“Two young fish are swimming along and they happen to meet an older fish swimming the other way, who nods at them and says “Morning, boys. How’s the water?” And the two young fish swim on for a bit, and then eventually one of them looks over at the other and goes “What the hell is water?”
How can this be? Two fish living in the ocean with no idea what water is? They’re too close – it’s all they’ve known. It’s like grasping the entirety of a forest while inside of one, versus arriving at a mountain peak, far above the tree line, seeing vegetation sprawling for miles in every direction, and finally getting it.
Ideas are the water we can’t see. Culture has evolved for thousands of years to pump increasingly greater volumes of ideas into our minds. We stare at our phones each morning before we even get out of bed to pee. The ocean of ideas is so constant, so infinite, so compelling, so obvious, we rarely scrutinize the physics of it all. It feels as natural and mindless and necessary as breathing oxygen.
But, unlike oxygen, not all ideas are equal. Each can have a radical and non obvious effect on us, our beliefs, our dreams, our attitudes towards others. More often than not, these consequences happens way more covertly than we realize. This gets especially interesting, considering all ideas have varying levels of truth. But what the hell is truth?
What the Hell Is Truth?
If we all agree on something, it’s that ideas can be true or false. Simple enough. But the absolutely wild twist, especially within the past two decades of internet era – is that truth can be whatever people want it to be. And this violates the principle of what truth actually is – a special type of information than we can all agree on. A special type of information that is as close to “universally consistent” as possible, that withstands high degrees scientific or empirical scrutiny. Truth requires truth – honesty, integrity, civility – in order to maintain itself. And, the virality and subjectivity of information propagation today is undermining this, and destabilizing our ability to hold common ground.
Truth Needs Humility, Civility
We can’t run around with a bunch of beliefs in our head, and chuck them like spears at other people who have different beliefs. Even if your beliefs ARE objectively true, the manner in which you present them, and show intellectual sympathy for other’s ideas, is essential to maintain a fabric of a good world – which we all share.
Aggressively proving someone wrong appeals to a deep sense of pride and status. Hitting these buttons in our own minds may feel satisfying, but it’s the same sort of satisfaction you might get eating a mound of sugar. There will be something egoic and blissful about it in the moment, but in the long run, that satisfaction will fade, and contributes nothing in terms of sustaining shared wellbeing.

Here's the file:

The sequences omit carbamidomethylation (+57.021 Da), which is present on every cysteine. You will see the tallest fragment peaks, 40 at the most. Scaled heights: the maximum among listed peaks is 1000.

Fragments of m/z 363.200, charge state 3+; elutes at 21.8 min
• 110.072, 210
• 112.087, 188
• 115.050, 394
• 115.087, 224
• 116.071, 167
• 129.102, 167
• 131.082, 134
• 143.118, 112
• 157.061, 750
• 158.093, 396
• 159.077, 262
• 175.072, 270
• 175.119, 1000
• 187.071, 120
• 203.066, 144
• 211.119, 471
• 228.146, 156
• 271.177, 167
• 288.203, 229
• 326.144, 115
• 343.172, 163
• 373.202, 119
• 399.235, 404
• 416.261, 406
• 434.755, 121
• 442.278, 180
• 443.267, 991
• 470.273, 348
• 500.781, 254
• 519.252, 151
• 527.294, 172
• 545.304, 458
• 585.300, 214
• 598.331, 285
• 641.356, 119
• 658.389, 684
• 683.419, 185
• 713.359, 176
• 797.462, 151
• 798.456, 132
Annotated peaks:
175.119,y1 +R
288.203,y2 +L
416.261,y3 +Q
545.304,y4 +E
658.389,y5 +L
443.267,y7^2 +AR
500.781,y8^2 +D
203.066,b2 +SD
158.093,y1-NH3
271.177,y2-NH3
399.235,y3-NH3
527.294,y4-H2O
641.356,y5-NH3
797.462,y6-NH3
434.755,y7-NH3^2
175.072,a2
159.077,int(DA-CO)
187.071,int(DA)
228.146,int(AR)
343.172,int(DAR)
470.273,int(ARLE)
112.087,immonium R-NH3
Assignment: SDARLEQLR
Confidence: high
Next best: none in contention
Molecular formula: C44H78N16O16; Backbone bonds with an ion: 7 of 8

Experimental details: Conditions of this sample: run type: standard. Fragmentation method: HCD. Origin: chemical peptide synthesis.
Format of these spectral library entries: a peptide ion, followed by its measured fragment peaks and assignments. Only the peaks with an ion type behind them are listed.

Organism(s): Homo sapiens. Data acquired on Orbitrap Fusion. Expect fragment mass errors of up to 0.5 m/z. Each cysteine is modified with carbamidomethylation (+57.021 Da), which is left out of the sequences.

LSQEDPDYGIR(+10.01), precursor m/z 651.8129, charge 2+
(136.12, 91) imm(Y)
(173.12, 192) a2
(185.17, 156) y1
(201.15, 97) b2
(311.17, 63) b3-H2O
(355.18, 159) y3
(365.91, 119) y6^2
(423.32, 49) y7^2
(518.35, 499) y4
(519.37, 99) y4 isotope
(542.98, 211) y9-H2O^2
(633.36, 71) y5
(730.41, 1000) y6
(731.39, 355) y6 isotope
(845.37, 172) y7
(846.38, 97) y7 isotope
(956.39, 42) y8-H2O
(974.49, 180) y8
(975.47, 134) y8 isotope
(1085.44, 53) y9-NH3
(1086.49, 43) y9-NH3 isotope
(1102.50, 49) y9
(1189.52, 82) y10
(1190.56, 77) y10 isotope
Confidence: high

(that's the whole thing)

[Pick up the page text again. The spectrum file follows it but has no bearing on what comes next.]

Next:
When our emotional or prideful circuits are revved, our calm rational circuits can’t function properly. Truth needs those calm rational circuits in order to survive over the course of time.
Being a Good Citizen of Truth
Consume and share truth carefully. If someone is being an a-hole towards others while sharing information, that is probably not a reliable source for truth. Sadly, most viral content today, regardless of which “side” it’s trying to represent, usually involves someone dunking on someone else. This would suggest that most content is unreliable.
Similarly, if you are an a-hole towards anyone while sharing information, you are probably not a reliable source for truth, either.
When something doesn’t feel right – sleep on it. If someone makes a claim, even if it appeals to what you WANT to be true, go research it. Trace the roots back to its origin. Look for established consensus from as many reputable people or institutions you already trust. And above all, observe empirically in your own life. Study a claim and test it for yourself, if possible. There is no better source of truth then seeing it with your own eyes, and double and triple checking to see you’re not wrong.
My Vow of Truth
Humans are vast network of information. Each of us has a role to play in influencing the network’s integrity. If the majority of humans alive are scrupulous with their information diet, and how they, in turn, share information, then civilization will on balance be truthful. Lies and misinformation will always swirl, but if the majority of the population are careful consumers, our shared information space can remain resilient.
- To trace information back to its roots
- To show the roots of information I share
- To generally ignore when someone is an a-hole
- To not be an a-hole towards others
- To seriously try proving myself wrong before sharing
- To be sympathetic to other people’s ideas
- To be slow and careful processing information
- To always consider, what the hell is water?